This is what Milton Friedman called the interest rate fallacy, and it indeed refuses to die. We can tell what monetary conditions are in the real economy, as opposed to financial liquidity, though the two can be linked, by the general level of interest rates. When money is plentiful, interest rates will be high not low; and when money is restricted, interest rates will be low not high. The reason is as Wicksell described more than a century ago:

[The natural rate] is never high or low in itself, but only in relation to the profit which people can make with the money in their hands, and this, of course, varies. In good times, when trade is brisk, the rate of profit is high, and, what is of great consequence, is generally expected to remain high; in periods of depression it is low, and expected to remain low.

When nominal profits are expected to be robust, holders of money must be compensated for lending it out by higher interest rates. Thus, the same holds for inflationary circumstances, where nominal profits follow the rate of consumer prices. During the Great Inflation, interest rates weren’t low at all, they were through the roof well into double digits and higher by 1980. At the opposite end in the Great Depression, interest rates were low and stayed there because, as Wicksell wrote, the rate of profit was low and was expected to be low well into the future. High quality borrowers were given as much money as they could want while the rest of the economy was deprived of funds; liquidity and safety being the only preferences in what sounds entirely familiar. Link

12
up

Can anybody explain what Max Bradford actually achieved in 1998 apart from a convoluted cross legged industry, employing,lucratively for them, fat cat executives and boards of directors from Northland to Southland, and that has delivered to us, the hapless consumer, precisely the opposite of what was promised. While this government is on the subject of centralisation how about our electricity. Oh, but wait, the next National government sold em off. How can a modestly sized nation so comprehensively stuff up and over complicate administration of its principal energy source. Hells bells NZ is only as big as a USA city the size of Phoenix AZ.

Hells bells NZ is only as big as a USA city the size of Phoenix AZ.

But as long as the Eastern seaboard of the US

And the population of that Eastern seaboard is the same too?

And yet you and everyone else remember his name. Infamous.

Touché.

I'm open to offers of lower unit rates in return for lowering our power usage.

it is unfathomable that the entire country electricity wholesale and generation system depends on one foreign company.

We might need to drill holes in the Southern Alps and run pipes across from the West Coast to the major hydro lakes in Canterbury.

Perhaps not to the same extent as to what's need in the SI but its been done before in South Africa from a neighbouring state, lesotho. Mostly for water with a hydro component. It involved quite a few tunnels.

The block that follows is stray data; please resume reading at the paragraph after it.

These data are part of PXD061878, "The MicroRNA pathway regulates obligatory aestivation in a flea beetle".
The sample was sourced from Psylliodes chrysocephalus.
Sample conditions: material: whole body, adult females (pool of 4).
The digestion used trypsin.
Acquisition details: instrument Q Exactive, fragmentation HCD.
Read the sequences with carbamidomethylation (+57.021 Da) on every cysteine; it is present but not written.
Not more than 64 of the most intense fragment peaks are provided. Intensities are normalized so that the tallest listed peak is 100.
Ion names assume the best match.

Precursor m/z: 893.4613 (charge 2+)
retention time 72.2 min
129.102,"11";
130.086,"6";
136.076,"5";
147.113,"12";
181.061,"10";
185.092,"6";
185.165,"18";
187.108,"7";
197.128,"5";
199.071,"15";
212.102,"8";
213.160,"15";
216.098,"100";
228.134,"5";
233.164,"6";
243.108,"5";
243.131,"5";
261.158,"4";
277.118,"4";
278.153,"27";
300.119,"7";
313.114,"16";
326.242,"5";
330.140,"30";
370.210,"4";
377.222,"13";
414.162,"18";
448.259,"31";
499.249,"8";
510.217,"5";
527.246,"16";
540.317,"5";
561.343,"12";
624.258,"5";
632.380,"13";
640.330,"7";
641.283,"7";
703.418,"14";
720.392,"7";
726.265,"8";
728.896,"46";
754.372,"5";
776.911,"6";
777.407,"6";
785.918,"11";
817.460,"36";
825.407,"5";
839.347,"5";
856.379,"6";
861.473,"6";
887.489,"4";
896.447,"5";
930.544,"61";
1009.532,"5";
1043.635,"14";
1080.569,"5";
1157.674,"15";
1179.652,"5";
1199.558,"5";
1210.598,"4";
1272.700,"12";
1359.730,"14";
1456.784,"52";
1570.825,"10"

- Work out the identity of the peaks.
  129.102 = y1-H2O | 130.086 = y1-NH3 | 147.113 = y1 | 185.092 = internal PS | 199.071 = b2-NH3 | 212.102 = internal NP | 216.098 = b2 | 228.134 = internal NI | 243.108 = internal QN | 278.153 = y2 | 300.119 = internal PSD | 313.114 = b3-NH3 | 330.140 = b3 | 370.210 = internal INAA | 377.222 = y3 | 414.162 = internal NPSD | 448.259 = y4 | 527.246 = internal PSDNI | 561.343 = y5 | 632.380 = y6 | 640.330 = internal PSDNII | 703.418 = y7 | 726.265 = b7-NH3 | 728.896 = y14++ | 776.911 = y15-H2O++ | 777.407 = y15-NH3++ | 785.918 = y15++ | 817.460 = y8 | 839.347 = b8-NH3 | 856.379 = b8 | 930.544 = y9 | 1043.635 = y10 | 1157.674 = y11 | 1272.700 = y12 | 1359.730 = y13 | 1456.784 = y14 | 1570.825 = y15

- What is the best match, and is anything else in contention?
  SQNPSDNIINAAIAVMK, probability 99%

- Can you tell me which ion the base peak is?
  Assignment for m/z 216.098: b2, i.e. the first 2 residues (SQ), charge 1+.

https://www.water-technology.net/projects/lesotho-highlands/

Isn't NZAS closing shop in 2024? Seems to have become more of a liability than an asset to the the nation, so maybe Mercury shouldn't be offering any incentives to keep them open. But Labour has painted us into a corner on this one.

The govt don't have a stick now. No difference between labour and National. Transpower need to up grade or build new lines to NI and maybe upgrade the dc link and convertor/invertor stations. Capital cost may be too high. Quite possibly no political will to coax the Electricty Authority into approving an upgrade scheme. EA is Transpower's watchdog and TP can't move without their blessing.

The government would be better off getting some more ready shovels.
https://www.rnz.co.nz/news/national/439872/toxic-waste-buried-at-tiwai-p...

Keeping the lights on and trying to save the Govt's political bacon

Close the smelter, build a Bitcoin mining farm.

Fun fact - NZAS pay 3.5c KW/h.

The typical retail customer pays 21c-35c KW/h, depending where they are in NZ

Right now, the spot price is between 42c (southland) and 92c (hawkes bay) KW/h

seems sustainable.....

Everyone got a generator ready for when the lights go out?

The world has been asking for inflation with huge monetary and fiscal policy, now it's comming we can hardly complain. We had years to accelerate energy projects but sat on our hands.

There are multiple wind projects currently being built our soon to start construction. Contact are building new geothermal power. Big investments happening right now, the gentailers are scrambling to get more renewable generation.

Had a look at Contacts website on this project. No mention of installed MW capacity. Also wonder if this project is economically viable without a carbon tax. I doubt it. Will still need Huntly burning coal for at least another two years if not longer. I sometimes wish for a big breakdown at Huntly just to show how dependent on it we are. Even if it is closed down gracefully watch out for the large electricity energy price jumps in the future due to a combination of unreliable renewables and the carbon tax.

Maybe when Huntly shuts down those Leaf labels of 'zero emissions' will be more legitimate.

The new geothermal station will be 152MW - this is baseline generation which will run 24/7. They have been running geothermal for years so I very much doubt it is dependent on carbon tax.

https://www.nzx.com/announcements/367535